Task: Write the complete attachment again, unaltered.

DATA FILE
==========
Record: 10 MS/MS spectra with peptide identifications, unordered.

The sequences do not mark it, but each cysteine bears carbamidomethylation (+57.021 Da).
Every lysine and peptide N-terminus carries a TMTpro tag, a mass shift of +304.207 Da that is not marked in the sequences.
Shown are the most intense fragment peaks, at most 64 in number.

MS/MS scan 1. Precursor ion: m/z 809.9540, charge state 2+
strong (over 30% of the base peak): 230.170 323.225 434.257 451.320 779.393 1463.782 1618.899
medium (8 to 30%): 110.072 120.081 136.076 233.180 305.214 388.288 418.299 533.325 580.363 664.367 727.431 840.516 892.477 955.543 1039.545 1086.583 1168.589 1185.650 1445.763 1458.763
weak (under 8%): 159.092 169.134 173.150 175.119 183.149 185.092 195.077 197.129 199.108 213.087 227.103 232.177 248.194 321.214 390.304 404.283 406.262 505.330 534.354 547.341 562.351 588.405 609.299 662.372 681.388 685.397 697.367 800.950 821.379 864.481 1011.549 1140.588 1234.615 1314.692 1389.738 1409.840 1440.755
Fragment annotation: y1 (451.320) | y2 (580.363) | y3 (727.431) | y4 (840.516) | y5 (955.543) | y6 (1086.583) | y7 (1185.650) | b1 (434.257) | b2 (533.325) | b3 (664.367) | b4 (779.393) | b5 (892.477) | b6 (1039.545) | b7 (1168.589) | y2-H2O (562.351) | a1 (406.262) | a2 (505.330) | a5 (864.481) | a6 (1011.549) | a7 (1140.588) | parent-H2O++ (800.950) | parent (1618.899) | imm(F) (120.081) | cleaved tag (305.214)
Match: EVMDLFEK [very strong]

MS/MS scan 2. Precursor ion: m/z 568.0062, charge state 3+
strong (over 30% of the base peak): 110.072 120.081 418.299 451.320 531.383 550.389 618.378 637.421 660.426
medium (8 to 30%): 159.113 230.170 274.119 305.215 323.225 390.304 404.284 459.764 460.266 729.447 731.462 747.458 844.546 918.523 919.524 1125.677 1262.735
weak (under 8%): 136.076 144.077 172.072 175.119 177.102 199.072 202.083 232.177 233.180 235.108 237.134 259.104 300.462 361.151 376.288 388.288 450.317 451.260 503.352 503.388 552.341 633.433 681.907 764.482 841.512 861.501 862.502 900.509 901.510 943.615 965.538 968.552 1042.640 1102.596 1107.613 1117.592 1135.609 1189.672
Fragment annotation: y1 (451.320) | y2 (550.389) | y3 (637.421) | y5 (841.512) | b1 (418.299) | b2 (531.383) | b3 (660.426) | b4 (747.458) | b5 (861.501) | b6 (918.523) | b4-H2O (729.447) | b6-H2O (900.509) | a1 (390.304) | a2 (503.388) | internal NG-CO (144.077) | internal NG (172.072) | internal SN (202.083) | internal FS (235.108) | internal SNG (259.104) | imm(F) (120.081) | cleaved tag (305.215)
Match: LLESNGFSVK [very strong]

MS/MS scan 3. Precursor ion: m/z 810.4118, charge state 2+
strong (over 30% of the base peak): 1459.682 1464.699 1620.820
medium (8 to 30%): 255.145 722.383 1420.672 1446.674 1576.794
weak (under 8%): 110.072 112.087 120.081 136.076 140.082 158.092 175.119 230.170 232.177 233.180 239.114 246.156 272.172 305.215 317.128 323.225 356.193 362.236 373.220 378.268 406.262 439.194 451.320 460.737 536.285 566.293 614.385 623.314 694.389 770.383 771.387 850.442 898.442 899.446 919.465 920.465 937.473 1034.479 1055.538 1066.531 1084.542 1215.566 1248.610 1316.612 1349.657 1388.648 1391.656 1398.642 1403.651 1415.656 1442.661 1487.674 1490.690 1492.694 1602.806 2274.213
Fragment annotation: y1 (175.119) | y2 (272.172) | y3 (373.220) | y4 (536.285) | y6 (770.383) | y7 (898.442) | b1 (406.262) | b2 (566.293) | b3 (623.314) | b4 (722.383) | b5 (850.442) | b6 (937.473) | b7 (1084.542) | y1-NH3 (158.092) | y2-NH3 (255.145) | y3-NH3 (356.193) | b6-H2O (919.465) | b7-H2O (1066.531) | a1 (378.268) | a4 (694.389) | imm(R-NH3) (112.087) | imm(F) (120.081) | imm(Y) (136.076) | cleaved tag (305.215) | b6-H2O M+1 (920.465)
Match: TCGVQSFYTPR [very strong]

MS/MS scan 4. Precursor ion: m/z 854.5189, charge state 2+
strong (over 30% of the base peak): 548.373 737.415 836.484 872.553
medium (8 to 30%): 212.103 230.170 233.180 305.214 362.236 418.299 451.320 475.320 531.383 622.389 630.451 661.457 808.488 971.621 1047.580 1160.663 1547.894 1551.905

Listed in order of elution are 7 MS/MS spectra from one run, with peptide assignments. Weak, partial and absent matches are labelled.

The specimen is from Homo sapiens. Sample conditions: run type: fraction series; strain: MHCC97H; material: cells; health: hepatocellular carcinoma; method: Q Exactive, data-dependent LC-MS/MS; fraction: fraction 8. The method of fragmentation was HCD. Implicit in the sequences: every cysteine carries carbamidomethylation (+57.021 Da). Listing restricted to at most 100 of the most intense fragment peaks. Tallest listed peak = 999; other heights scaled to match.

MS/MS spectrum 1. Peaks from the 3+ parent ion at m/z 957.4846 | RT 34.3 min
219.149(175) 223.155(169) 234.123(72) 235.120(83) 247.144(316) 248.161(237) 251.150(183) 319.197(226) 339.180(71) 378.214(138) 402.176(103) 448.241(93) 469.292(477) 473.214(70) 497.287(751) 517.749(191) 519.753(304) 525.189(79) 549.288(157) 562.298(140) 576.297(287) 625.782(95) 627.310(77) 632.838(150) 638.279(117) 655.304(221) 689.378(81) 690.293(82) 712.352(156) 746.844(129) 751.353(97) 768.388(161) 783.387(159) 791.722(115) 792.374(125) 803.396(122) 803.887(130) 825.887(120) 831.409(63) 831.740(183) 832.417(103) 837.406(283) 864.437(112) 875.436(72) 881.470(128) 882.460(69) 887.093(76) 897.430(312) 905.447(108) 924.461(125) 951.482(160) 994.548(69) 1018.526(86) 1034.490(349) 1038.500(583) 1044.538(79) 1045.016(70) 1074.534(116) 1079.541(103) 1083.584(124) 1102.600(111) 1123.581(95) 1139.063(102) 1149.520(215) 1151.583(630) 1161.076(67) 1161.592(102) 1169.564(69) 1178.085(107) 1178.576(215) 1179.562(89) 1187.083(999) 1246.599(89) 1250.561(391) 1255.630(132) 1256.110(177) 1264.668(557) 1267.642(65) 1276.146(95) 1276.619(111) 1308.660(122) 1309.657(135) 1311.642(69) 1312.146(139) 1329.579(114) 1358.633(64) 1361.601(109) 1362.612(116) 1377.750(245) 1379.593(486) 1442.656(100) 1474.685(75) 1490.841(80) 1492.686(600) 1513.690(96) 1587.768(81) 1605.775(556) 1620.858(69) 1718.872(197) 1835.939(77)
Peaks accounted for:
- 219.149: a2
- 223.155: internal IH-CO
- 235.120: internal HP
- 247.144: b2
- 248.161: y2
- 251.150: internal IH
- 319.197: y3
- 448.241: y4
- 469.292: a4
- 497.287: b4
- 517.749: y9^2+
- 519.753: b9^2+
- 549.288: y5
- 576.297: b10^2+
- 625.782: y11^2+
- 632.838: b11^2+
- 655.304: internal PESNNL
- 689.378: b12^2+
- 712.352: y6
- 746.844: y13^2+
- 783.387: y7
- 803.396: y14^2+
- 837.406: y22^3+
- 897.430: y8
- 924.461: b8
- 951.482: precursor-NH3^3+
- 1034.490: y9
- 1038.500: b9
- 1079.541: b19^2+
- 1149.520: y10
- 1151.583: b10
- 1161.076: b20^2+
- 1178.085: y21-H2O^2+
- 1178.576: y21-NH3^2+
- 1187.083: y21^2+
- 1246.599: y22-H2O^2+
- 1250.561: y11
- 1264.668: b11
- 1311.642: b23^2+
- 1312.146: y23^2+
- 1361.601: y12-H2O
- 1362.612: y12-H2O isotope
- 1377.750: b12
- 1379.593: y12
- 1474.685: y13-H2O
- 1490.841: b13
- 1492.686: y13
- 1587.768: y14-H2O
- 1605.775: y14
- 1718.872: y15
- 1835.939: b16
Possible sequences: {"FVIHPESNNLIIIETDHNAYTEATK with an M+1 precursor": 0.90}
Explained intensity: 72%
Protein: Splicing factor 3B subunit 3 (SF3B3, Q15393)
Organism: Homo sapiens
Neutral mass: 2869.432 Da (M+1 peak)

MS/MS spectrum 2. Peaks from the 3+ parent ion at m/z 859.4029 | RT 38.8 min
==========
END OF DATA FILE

Record: 10 MS/MS spectra with peptide identifications, unordered.

The sequences do not mark it, but each cysteine bears carbamidomethylation (+57.021 Da).
Every lysine and peptide N-terminus carries a TMTpro tag, a mass shift of +304.207 Da that is not marked in the sequences.
Shown are the most intense fragment peaks, at most 64 in number.

MS/MS scan 1. Precursor ion: m/z 809.9540, charge state 2+
strong (over 30% of the base peak): 230.170 323.225 434.257 451.320 779.393 1463.782 1618.899
medium (8 to 30%): 110.072 120.081 136.076 233.180 305.214 388.288 418.299 533.325 580.363 664.367 727.431 840.516 892.477 955.543 1039.545 1086.583 1168.589 1185.650 1445.763 1458.763
weak (under 8%): 159.092 169.134 173.150 175.119 183.149 185.092 195.077 197.129 199.108 213.087 227.103 232.177 248.194 321.214 390.304 404.283 406.262 505.330 534.354 547.341 562.351 588.405 609.299 662.372 681.388 685.397 697.367 800.950 821.379 864.481 1011.549 1140.588 1234.615 1314.692 1389.738 1409.840 1440.755
Fragment annotation: y1 (451.320) | y2 (580.363) | y3 (727.431) | y4 (840.516) | y5 (955.543) | y6 (1086.583) | y7 (1185.650) | b1 (434.257) | b2 (533.325) | b3 (664.367) | b4 (779.393) | b5 (892.477) | b6 (1039.545) | b7 (1168.589) | y2-H2O (562.351) | a1 (406.262) | a2 (505.330) | a5 (864.481) | a6 (1011.549) | a7 (1140.588) | parent-H2O++ (800.950) | parent (1618.899) | imm(F) (120.081) | cleaved tag (305.214)
Match: EVMDLFEK [very strong]

MS/MS scan 2. Precursor ion: m/z 568.0062, charge state 3+
strong (over 30% of the base peak): 110.072 120.081 418.299 451.320 531.383 550.389 618.378 637.421 660.426
medium (8 to 30%): 159.113 230.170 274.119 305.215 323.225 390.304 404.284 459.764 460.266 729.447 731.462 747.458 844.546 918.523 919.524 1125.677 1262.735
weak (under 8%): 136.076 144.077 172.072 175.119 177.102 199.072 202.083 232.177 233.180 235.108 237.134 259.104 300.462 361.151 376.288 388.288 450.317 451.260 503.352 503.388 552.341 633.433 681.907 764.482 841.512 861.501 862.502 900.509 901.510 943.615 965.538 968.552 1042.640 1102.596 1107.613 1117.592 1135.609 1189.672
Fragment annotation: y1 (451.320) | y2 (550.389) | y3 (637.421) | y5 (841.512) | b1 (418.299) | b2 (531.383) | b3 (660.426) | b4 (747.458) | b5 (861.501) | b6 (918.523) | b4-H2O (729.447) | b6-H2O (900.509) | a1 (390.304) | a2 (503.388) | internal NG-CO (144.077) | internal NG (172.072) | internal SN (202.083) | internal FS (235.108) | internal SNG (259.104) | imm(F) (120.081) | cleaved tag (305.215)
Match: LLESNGFSVK [very strong]

MS/MS scan 3. Precursor ion: m/z 810.4118, charge state 2+
strong (over 30% of the base peak): 1459.682 1464.699 1620.820
medium (8 to 30%): 255.145 722.383 1420.672 1446.674 1576.794
weak (under 8%): 110.072 112.087 120.081 136.076 140.082 158.092 175.119 230.170 232.177 233.180 239.114 246.156 272.172 305.215 317.128 323.225 356.193 362.236 373.220 378.268 406.262 439.194 451.320 460.737 536.285 566.293 614.385 623.314 694.389 770.383 771.387 850.442 898.442 899.446 919.465 920.465 937.473 1034.479 1055.538 1066.531 1084.542 1215.566 1248.610 1316.612 1349.657 1388.648 1391.656 1398.642 1403.651 1415.656 1442.661 1487.674 1490.690 1492.694 1602.806 2274.213
Fragment annotation: y1 (175.119) | y2 (272.172) | y3 (373.220) | y4 (536.285) | y6 (770.383) | y7 (898.442) | b1 (406.262) | b2 (566.293) | b3 (623.314) | b4 (722.383) | b5 (850.442) | b6 (937.473) | b7 (1084.542) | y1-NH3 (158.092) | y2-NH3 (255.145) | y3-NH3 (356.193) | b6-H2O (919.465) | b7-H2O (1066.531) | a1 (378.268) | a4 (694.389) | imm(R-NH3) (112.087) | imm(F) (120.081) | imm(Y) (136.076) | cleaved tag (305.215) | b6-H2O M+1 (920.465)
Match: TCGVQSFYTPR [very strong]

MS/MS scan 4. Precursor ion: m/z 854.5189, charge state 2+
strong (over 30% of the base peak): 548.373 737.415 836.484 872.553
medium (8 to 30%): 212.103 230.170 233.180 305.214 362.236 418.299 451.320 475.320 531.383 622.389 630.451 661.457 808.488 971.621 1047.580 1160.663 1547.894 1551.905

Listed in order of elution are 7 MS/MS spectra from one run, with peptide assignments. Weak, partial and absent matches are labelled.

The specimen is from Homo sapiens. Sample conditions: run type: fraction series; strain: MHCC97H; material: cells; health: hepatocellular carcinoma; method: Q Exactive, data-dependent LC-MS/MS; fraction: fraction 8. The method of fragmentation was HCD. Implicit in the sequences: every cysteine carries carbamidomethylation (+57.021 Da). Listing restricted to at most 100 of the most intense fragment peaks. Tallest listed peak = 999; other heights scaled to match.

MS/MS spectrum 1. Peaks from the 3+ parent ion at m/z 957.4846 | RT 34.3 min
219.149(175) 223.155(169) 234.123(72) 235.120(83) 247.144(316) 248.161(237) 251.150(183) 319.197(226) 339.180(71) 378.214(138) 402.176(103) 448.241(93) 469.292(477) 473.214(70) 497.287(751) 517.749(191) 519.753(304) 525.189(79) 549.288(157) 562.298(140) 576.297(287) 625.782(95) 627.310(77) 632.838(150) 638.279(117) 655.304(221) 689.378(81) 690.293(82) 712.352(156) 746.844(129) 751.353(97) 768.388(161) 783.387(159) 791.722(115) 792.374(125) 803.396(122) 803.887(130) 825.887(120) 831.409(63) 831.740(183) 832.417(103) 837.406(283) 864.437(112) 875.436(72) 881.470(128) 882.460(69) 887.093(76) 897.430(312) 905.447(108) 924.461(125) 951.482(160) 994.548(69) 1018.526(86) 1034.490(349) 1038.500(583) 1044.538(79) 1045.016(70) 1074.534(116) 1079.541(103) 1083.584(124) 1102.600(111) 1123.581(95) 1139.063(102) 1149.520(215) 1151.583(630) 1161.076(67) 1161.592(102) 1169.564(69) 1178.085(107) 1178.576(215) 1179.562(89) 1187.083(999) 1246.599(89) 1250.561(391) 1255.630(132) 1256.110(177) 1264.668(557) 1267.642(65) 1276.146(95) 1276.619(111) 1308.660(122) 1309.657(135) 1311.642(69) 1312.146(139) 1329.579(114) 1358.633(64) 1361.601(109) 1362.612(116) 1377.750(245) 1379.593(486) 1442.656(100) 1474.685(75) 1490.841(80) 1492.686(600) 1513.690(96) 1587.768(81) 1605.775(556) 1620.858(69) 1718.872(197) 1835.939(77)
Peaks accounted for:
- 219.149: a2
- 223.155: internal IH-CO
- 235.120: internal HP
- 247.144: b2
- 248.161: y2
- 251.150: internal IH
- 319.197: y3
- 448.241: y4
- 469.292: a4
- 497.287: b4
- 517.749: y9^2+
- 519.753: b9^2+
- 549.288: y5
- 576.297: b10^2+
- 625.782: y11^2+
- 632.838: b11^2+
- 655.304: internal PESNNL
- 689.378: b12^2+
- 712.352: y6
- 746.844: y13^2+
- 783.387: y7
- 803.396: y14^2+
- 837.406: y22^3+
- 897.430: y8
- 924.461: b8
- 951.482: precursor-NH3^3+
- 1034.490: y9
- 1038.500: b9
- 1079.541: b19^2+
- 1149.520: y10
- 1151.583: b10
- 1161.076: b20^2+
- 1178.085: y21-H2O^2+
- 1178.576: y21-NH3^2+
- 1187.083: y21^2+
- 1246.599: y22-H2O^2+
- 1250.561: y11
- 1264.668: b11
- 1311.642: b23^2+
- 1312.146: y23^2+
- 1361.601: y12-H2O
- 1362.612: y12-H2O isotope
- 1377.750: b12
- 1379.593: y12
- 1474.685: y13-H2O
- 1490.841: b13
- 1492.686: y13
- 1587.768: y14-H2O
- 1605.775: y14
- 1718.872: y15
- 1835.939: b16
Possible sequences: {"FVIHPESNNLIIIETDHNAYTEATK with an M+1 precursor": 0.90}
Explained intensity: 72%
Protein: Splicing factor 3B subunit 3 (SF3B3, Q15393)
Organism: Homo sapiens
Neutral mass: 2869.432 Da (M+1 peak)

MS/MS spectrum 2. Peaks from the 3+ parent ion at m/z 859.4029 | RT 38.8 min